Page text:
Document Detail


The Eyam plague revisited: did the village isolation change transmission from fleas to pulmonary?
MedLine Citation:
PMID:  15488668     Owner:  NLM     Status:  MEDLINE    
Abstract/OtherAbstract:
Back in the 17th century the Derbyshire village of Eyam fell victim to the Black Death, which is thought to have arrived from London in some old clothes brought by a travelling tailor. The village population was 350 at the commencement of plague, of which only 83 survived. Led by the church leaders, the village community realized that the whole surrounding region was at risk from the epidemic, and therefore decided to seal themselves off from the other surrounding villages. In the first 275 days of the outbreak, transmission was predominantly from infected fleas to susceptible humans. From then onward, mortality sharply increased, which indicates a changing in transmission pattern. We hypothesize that the confinement facilitated the spread of the infection by increasing the contact rate through direct transmission among humans. This would be more consistent with pulmonary plague, a deadlier form of the disease. In order to test the above hypothesis we designed a mathematical model for plague dynamics, incorporating both the indirect (fleas-rats-humans) and direct (human-to-human) transmissions of the infection. Our results show remarkable agreement between data and the model, lending support to our hypotheses. The Eyam plague episode is celebrated as a remarkable act of collective self-sacrifice. However, to the best of our knowledge, there were no evidence before that the confinement actually increased the burden payed by the commoners. In the light of our results, it can be said that the hypothesis that confinement facilitated the spread of the infection by increasing the contact rate through direct transmission is plausible.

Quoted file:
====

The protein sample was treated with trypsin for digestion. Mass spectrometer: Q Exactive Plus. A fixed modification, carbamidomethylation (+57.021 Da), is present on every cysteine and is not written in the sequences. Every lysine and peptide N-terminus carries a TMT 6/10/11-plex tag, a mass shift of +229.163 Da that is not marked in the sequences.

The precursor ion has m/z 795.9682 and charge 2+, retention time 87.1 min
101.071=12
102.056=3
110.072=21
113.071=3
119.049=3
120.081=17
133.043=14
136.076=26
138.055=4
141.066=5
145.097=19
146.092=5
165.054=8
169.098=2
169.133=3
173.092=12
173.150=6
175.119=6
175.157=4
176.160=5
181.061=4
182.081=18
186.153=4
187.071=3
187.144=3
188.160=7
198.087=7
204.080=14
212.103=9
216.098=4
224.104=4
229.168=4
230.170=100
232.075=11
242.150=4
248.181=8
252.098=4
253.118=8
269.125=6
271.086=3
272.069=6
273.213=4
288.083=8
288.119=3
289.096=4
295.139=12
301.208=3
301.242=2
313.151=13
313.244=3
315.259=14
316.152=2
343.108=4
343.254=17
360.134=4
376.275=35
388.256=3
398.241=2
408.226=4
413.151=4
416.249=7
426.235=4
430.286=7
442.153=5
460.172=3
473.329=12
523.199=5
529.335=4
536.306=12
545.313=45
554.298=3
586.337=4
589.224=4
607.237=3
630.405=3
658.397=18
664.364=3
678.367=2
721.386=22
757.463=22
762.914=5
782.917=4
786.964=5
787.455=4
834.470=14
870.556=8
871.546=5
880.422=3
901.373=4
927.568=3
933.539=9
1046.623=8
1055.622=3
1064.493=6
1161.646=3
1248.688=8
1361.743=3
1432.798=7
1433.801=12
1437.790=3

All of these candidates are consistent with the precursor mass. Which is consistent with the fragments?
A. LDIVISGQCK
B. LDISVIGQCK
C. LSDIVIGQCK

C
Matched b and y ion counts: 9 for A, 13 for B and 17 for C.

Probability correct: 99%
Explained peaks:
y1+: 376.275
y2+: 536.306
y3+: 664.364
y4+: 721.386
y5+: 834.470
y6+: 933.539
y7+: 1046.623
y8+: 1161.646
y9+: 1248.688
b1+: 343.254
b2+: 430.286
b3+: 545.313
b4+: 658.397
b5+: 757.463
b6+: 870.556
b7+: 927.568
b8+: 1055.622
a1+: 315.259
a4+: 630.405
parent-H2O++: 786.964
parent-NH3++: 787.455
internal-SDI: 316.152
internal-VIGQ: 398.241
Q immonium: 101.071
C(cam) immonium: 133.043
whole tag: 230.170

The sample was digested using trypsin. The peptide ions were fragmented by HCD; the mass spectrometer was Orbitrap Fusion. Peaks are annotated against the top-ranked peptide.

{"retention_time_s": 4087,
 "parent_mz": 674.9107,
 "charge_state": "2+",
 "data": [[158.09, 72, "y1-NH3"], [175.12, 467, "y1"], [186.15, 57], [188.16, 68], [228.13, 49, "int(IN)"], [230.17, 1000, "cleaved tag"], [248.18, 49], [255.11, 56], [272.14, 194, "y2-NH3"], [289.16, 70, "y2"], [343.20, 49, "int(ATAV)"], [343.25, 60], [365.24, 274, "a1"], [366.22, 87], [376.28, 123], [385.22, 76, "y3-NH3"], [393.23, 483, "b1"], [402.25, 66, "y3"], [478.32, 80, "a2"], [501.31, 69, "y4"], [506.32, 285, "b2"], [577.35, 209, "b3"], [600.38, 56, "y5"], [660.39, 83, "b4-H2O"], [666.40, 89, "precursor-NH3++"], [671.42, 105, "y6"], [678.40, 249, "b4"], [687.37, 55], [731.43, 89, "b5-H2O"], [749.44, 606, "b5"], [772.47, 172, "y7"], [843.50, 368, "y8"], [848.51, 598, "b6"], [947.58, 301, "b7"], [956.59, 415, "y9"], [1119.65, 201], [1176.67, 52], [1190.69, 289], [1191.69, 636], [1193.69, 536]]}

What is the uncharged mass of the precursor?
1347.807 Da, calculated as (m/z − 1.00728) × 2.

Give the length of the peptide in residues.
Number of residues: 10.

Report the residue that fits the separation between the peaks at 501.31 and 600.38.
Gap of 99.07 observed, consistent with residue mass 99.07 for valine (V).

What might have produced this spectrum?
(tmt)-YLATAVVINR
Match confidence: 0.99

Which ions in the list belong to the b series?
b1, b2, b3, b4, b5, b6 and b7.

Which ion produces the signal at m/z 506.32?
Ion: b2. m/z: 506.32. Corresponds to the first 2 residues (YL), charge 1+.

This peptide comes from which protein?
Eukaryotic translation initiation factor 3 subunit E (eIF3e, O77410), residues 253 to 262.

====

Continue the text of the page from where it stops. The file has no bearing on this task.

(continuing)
Authors:
E Massad; F A B Coutinho; M N Burattini; L F Lopez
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Publication Detail:
Type:  Comparative Study; Evaluation Studies; Historical Article; Journal Article; Research Support, Non-U.S. Gov't    
Journal Detail:
Title:  Medical hypotheses     Volume:  63     ISSN:  0306-9877     ISO Abbreviation:  Med. Hypotheses     Publication Date:  2004  
Date Detail:
Created Date:  2004-10-18     Completed Date:  2005-03-08     Revised Date:  2006-11-15    
Medline Journal Info:
Nlm Unique ID:  7505668     Medline TA:  Med Hypotheses     Country:  Scotland    
Other Details:
Languages:  eng     Pagination:  911-5     Citation Subset:  IM    
Affiliation:
School of Medicine, University of São Paulo, Medical Informatics, Av. Dr. Arnaldo, 455, CEP 01246-903, Sao Paulo, SP, Brazil. edmassad@usp.br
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MeSH Terms
Descriptor/Qualifier:
Animals
Communicable Diseases / history,  mortality,  parasitology,  transmission
Computer Simulation
Diagnosis, Differential
Disease Outbreaks / history
England / epidemiology
Fleas / pathogenicity*
Greece
History, 18th Century
History, Ancient
Humans
Models, Biological*
Plague / mortality,  parasitology*,  transmission*
Rats
Social Isolation*
Yersinia pseudotuberculosis Infections / mortality,  parasitology*,  transmission*

From MEDLINE®/PubMed®, a database of the U.S. National Library of Medicine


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